Monday, September 27, 2021


 Almost every year I find some excuse to run one of my favorite quotes ever from a math volume, a bit of linguistics and recursive philosophy from provocateur David Berlinski in "The King of Infinite Space" (about Euclid). Berlinski is nothing if not an artiste of wordplay, and recently finishing "Shape" by Jordan Ellenberg's (no slouch at wordsmithing himself; though a bit more fun), simply reminded me of it once again:

"Like any other mathematician, Euclid took a good deal for granted that he never noticed.  In order to say anything at all, we must suppose the world stable enough so that some things stay the same, even as other things change. This idea of general stability is self-referential. In order to express what it says, one must assume what it means.

"Euclid expressed himself in Greek; I am writing in English. Neither Euclid's Greek nor my English says of itself that it is Greek or English. It is hardly helpful to be told that a book is written in English if one must also be told that written in English is written in English. Whatever the language, its identification is a part of the background. This particular background must necessarily remain in the back, any effort to move it forward leading to an infinite regress, assurances requiring assurances in turn.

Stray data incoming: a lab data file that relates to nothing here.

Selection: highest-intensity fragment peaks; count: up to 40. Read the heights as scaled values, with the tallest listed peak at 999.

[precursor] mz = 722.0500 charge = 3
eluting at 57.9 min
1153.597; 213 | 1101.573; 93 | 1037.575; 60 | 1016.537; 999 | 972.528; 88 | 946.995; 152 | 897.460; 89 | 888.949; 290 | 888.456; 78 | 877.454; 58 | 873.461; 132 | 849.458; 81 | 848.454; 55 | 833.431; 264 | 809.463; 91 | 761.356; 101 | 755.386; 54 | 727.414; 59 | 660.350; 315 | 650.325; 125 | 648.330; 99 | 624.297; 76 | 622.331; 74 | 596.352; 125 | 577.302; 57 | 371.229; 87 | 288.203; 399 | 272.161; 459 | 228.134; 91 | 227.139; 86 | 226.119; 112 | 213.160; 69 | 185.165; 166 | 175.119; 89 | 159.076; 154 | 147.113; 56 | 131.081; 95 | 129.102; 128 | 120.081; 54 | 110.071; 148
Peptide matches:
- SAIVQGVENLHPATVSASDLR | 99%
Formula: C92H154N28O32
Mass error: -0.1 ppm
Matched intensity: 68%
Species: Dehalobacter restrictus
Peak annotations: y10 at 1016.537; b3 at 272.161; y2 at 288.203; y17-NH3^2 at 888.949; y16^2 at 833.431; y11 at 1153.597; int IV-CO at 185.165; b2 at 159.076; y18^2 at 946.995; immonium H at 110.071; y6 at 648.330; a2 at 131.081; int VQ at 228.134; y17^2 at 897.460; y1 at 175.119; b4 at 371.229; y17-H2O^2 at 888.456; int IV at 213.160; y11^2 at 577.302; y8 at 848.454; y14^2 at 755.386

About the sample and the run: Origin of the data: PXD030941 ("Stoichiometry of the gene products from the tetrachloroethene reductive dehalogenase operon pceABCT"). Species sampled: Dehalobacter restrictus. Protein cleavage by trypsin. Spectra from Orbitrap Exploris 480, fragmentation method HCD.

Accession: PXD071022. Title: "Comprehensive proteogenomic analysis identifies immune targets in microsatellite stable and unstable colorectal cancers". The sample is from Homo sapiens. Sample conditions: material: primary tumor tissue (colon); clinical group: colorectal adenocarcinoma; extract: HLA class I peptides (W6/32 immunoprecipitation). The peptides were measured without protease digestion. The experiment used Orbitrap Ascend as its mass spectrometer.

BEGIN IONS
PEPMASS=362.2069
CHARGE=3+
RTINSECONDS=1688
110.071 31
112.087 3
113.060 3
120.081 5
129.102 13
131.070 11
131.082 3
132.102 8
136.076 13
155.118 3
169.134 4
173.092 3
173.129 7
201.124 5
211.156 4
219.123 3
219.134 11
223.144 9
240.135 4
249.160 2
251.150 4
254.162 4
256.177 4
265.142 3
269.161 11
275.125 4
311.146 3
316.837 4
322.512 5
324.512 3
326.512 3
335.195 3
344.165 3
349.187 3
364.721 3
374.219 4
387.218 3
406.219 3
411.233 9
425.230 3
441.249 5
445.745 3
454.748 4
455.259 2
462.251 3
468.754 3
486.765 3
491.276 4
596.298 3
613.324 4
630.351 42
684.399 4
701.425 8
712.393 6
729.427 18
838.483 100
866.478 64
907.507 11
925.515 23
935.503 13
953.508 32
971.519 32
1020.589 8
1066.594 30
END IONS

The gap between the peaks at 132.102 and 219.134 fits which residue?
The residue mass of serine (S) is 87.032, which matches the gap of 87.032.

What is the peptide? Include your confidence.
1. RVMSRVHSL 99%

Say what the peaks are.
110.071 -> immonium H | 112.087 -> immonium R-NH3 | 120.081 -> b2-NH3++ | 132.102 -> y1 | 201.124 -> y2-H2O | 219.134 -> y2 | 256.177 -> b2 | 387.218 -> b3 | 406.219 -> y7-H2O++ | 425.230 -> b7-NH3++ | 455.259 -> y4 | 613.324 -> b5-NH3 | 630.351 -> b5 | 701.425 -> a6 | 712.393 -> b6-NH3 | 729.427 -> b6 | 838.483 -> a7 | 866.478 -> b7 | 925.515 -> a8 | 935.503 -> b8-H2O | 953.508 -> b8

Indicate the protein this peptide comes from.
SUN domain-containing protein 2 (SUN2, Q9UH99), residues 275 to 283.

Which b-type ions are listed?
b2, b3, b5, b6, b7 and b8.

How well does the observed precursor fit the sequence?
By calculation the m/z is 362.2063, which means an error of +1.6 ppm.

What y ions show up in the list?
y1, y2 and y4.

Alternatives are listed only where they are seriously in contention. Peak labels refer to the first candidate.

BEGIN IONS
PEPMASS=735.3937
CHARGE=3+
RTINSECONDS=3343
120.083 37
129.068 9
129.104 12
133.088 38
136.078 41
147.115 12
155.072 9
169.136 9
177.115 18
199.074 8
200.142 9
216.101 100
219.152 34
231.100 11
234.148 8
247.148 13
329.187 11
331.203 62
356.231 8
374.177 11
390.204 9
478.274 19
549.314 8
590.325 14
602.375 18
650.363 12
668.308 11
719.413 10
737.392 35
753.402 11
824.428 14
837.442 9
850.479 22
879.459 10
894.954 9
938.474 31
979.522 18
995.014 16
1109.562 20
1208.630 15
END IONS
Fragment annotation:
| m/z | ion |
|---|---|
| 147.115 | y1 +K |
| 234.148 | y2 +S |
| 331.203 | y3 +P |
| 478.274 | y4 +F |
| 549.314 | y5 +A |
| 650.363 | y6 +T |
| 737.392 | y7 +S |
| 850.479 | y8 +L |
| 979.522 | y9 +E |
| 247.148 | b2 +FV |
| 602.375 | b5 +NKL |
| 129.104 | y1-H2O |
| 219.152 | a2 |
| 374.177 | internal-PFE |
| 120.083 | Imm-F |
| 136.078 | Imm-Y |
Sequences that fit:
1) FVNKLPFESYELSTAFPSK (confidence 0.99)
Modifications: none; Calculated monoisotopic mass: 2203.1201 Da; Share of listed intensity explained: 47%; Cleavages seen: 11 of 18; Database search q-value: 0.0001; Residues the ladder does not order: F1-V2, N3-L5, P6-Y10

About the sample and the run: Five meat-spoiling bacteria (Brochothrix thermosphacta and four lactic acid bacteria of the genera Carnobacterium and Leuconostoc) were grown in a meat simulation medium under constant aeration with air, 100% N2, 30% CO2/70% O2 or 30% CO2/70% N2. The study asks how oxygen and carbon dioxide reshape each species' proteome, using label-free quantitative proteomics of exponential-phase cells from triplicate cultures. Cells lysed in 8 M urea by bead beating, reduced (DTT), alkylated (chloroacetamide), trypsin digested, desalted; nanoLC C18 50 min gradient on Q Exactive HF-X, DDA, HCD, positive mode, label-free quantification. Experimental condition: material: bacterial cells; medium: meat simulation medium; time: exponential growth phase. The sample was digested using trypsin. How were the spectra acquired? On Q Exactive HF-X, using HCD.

"These examples suggest what is at work in any attempt to describe once and for all the beliefs 'on which all men base their proofs.' It suggests something about the ever-receding landscape of demonstration and so ratifies the fact that even the most impeccable of proofs is an artifact."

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